NEW HYDE PARK, N.Y. (WABC) --Tens of thousands of patients of NRAD Medical Associates recently received a letter warning them an employee had stolen their personal information.
"If they know what's going on, tell us what's going on so we can evaluate the risk we're under," said one victim who was so concerned about her privacy that she would only comment anonymously by phone.
According to NRAD, one of its employee radiologists accessed and acquired data belonging to 97,000 patients, including their names, addresses, Social Security numbers, diagnosis codes and insurance information.
"The employee's misconduct," a spokesman said in a statement, "was reported by NRAD to the appropriate authorities and he is no longer employed at the practice."
NRAD is one of the area's largest radiology groups with 18 locations and thousands of patients. It is based in New Hyde Park, N.Y.
Data security expert Aaron Ross said the breach is especially bad news for consumers and not just because of potential for identity theft. The medical identity theft could be much worse, he said.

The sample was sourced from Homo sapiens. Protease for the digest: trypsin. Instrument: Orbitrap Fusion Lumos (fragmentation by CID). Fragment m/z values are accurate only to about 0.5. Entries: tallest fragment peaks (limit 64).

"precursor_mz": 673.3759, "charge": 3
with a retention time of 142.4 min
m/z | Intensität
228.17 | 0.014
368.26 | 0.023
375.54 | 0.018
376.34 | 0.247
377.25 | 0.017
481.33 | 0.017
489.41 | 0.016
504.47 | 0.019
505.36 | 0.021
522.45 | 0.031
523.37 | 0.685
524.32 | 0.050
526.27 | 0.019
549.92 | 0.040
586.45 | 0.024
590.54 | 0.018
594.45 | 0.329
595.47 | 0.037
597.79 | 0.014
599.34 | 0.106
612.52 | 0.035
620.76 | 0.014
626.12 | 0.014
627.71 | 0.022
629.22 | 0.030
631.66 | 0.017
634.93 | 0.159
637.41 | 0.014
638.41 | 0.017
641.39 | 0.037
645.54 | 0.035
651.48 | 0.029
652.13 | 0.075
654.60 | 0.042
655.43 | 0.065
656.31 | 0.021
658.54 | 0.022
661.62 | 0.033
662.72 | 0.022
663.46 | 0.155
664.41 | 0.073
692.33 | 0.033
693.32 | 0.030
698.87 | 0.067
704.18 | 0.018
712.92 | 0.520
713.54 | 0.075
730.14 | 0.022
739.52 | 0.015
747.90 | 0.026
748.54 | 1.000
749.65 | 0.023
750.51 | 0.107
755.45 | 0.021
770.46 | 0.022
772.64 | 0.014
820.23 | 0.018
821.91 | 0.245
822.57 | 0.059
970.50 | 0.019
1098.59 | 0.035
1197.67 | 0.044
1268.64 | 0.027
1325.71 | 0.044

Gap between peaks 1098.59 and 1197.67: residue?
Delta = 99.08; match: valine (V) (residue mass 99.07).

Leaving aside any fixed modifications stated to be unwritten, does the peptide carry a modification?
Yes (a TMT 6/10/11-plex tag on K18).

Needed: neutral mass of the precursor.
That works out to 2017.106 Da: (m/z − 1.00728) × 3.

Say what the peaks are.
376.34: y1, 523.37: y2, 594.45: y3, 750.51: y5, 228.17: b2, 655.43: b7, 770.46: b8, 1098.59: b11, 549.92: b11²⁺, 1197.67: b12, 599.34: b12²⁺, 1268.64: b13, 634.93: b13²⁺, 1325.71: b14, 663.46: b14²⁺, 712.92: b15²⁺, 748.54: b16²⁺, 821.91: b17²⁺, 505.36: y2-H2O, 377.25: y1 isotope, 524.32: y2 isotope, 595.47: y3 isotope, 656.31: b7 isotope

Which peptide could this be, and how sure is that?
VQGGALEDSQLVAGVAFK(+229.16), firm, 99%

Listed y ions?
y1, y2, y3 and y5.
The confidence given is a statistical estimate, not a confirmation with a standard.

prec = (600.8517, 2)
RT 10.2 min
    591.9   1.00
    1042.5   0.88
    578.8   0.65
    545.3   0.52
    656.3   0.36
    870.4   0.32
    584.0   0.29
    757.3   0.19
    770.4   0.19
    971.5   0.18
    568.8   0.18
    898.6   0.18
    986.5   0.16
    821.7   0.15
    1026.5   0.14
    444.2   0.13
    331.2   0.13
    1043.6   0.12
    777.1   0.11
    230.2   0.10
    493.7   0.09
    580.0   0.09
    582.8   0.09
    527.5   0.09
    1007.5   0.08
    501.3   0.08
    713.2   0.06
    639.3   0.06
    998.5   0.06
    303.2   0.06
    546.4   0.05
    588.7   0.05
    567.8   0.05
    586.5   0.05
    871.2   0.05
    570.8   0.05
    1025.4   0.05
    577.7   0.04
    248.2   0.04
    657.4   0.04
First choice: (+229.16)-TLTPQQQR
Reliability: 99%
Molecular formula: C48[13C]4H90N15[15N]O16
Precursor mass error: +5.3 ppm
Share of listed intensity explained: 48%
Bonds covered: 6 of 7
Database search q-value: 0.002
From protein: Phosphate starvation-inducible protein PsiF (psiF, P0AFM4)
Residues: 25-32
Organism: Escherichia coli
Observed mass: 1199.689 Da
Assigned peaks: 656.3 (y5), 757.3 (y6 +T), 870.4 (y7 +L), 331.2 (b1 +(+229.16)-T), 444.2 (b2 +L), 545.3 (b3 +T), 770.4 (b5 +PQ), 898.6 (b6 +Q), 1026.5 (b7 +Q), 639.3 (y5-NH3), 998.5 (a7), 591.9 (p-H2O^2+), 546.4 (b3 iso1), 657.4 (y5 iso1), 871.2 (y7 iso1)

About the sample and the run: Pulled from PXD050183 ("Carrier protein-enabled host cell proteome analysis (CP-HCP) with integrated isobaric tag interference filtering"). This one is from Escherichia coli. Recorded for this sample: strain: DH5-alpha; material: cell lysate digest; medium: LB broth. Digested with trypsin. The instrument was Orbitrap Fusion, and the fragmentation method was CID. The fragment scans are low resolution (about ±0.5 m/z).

"You can't find it on your credit report, so you don't even know it's happening and there are warning signs to look out for," he said. "Typically, you get a letter from your insurance company, 'this is not a bill' (and) you thorw it in the garbage. It could say 'hey, you have a new family member.'"
The victim said she is a privacy blogger at databreaches.net. She said she's glad she took her own advice about information she reveals at doctors' offices.
"Every doctor's office I walk into, they ask for my Social Security number. I don't give it to them," she said. "I don't have to, they don't need it. Why are they collecting it? Why are they storing it?"
MORE ON MEDICAL IDENTITY THEFT (courtesy of Ross Backup)What Is it?
Medical Identity Theft is having your medical information used without authorization or for illegal or fraudulent purposes.
The Warning Signs
1. Receiving a bill for medical services from a doctor or hospital you have never used.
2. Receiving Bills in other peoples names.
3. Receiving collection calls for payments on medical accounts that are not yours.
4. Receiving a change of address notification from your insurance provider.
5. Medical insurance is inexplicably denied.
6. You receive notification from a hospital or doctor that your private medical information was compromised.
What to do
1. Request a copy of your prescription or medical claims history by calling your insurance provider and review it carefully.
2. Contact your provider immediately if any information is inaccurate or if there are unknown claims listed.
3. Make sure you are the only one receiving any medical information.
4. Request an accounting of disclosures of protected health information from all your doctors.